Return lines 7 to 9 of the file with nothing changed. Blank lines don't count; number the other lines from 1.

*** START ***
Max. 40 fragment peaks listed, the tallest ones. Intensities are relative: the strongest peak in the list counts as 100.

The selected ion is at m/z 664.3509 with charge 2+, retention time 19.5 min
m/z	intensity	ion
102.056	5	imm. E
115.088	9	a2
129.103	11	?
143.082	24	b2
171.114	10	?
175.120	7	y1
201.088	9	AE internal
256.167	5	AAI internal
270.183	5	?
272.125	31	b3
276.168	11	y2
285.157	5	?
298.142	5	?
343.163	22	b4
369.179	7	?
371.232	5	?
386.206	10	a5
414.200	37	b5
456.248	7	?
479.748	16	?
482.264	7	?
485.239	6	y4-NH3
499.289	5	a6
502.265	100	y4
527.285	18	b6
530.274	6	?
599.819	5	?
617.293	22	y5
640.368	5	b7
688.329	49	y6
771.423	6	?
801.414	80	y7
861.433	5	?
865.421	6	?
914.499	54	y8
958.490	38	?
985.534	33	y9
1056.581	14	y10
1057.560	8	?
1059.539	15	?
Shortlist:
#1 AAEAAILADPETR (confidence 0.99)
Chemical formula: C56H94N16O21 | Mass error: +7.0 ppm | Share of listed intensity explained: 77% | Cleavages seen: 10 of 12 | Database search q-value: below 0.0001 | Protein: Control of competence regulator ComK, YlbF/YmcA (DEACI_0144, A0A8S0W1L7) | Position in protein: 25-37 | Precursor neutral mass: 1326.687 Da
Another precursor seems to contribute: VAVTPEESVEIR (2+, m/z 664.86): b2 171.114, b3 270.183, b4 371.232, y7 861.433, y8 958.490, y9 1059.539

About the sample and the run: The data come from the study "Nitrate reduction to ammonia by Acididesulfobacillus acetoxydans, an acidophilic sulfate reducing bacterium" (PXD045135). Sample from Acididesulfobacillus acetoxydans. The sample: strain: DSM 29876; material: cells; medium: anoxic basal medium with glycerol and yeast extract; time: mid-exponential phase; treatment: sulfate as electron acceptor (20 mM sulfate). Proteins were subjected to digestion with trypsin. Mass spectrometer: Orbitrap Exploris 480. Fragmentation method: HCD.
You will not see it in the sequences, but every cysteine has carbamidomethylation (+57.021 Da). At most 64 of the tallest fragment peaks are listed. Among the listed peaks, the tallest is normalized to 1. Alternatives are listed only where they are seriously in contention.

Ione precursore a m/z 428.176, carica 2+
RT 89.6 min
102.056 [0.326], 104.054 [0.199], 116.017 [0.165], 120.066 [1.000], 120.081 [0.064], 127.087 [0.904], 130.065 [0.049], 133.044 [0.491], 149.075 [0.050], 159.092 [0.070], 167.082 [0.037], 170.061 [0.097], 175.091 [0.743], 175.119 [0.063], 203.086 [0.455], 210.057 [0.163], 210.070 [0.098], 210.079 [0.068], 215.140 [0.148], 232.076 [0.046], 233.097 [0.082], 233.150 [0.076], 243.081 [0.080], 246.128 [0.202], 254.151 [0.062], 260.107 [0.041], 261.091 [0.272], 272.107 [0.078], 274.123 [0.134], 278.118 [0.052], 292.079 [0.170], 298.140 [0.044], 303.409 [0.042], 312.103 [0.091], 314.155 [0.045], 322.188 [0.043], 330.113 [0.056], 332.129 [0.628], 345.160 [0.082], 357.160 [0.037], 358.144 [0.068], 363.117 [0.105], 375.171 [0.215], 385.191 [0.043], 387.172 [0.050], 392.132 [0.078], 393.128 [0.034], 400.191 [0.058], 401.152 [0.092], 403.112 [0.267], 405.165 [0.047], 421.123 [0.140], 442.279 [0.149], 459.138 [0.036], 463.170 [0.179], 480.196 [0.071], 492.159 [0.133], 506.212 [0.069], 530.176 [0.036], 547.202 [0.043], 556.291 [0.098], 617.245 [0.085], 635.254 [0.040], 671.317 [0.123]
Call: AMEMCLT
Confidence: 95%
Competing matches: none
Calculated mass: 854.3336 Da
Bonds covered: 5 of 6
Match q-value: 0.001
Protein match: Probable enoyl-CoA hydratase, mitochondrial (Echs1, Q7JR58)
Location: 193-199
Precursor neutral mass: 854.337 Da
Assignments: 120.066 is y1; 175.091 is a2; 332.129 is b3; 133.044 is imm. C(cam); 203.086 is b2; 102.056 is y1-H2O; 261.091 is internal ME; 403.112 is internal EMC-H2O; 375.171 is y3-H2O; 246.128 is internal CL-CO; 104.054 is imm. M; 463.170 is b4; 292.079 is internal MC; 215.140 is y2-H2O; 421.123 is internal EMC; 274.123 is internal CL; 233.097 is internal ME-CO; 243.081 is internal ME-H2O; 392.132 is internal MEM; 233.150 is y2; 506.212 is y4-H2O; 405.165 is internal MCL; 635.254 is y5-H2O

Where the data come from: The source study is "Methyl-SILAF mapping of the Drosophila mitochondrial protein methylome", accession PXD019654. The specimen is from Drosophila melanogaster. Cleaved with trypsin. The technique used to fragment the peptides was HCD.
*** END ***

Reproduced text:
143.082	24	b2
171.114	10	?
175.120	7	y1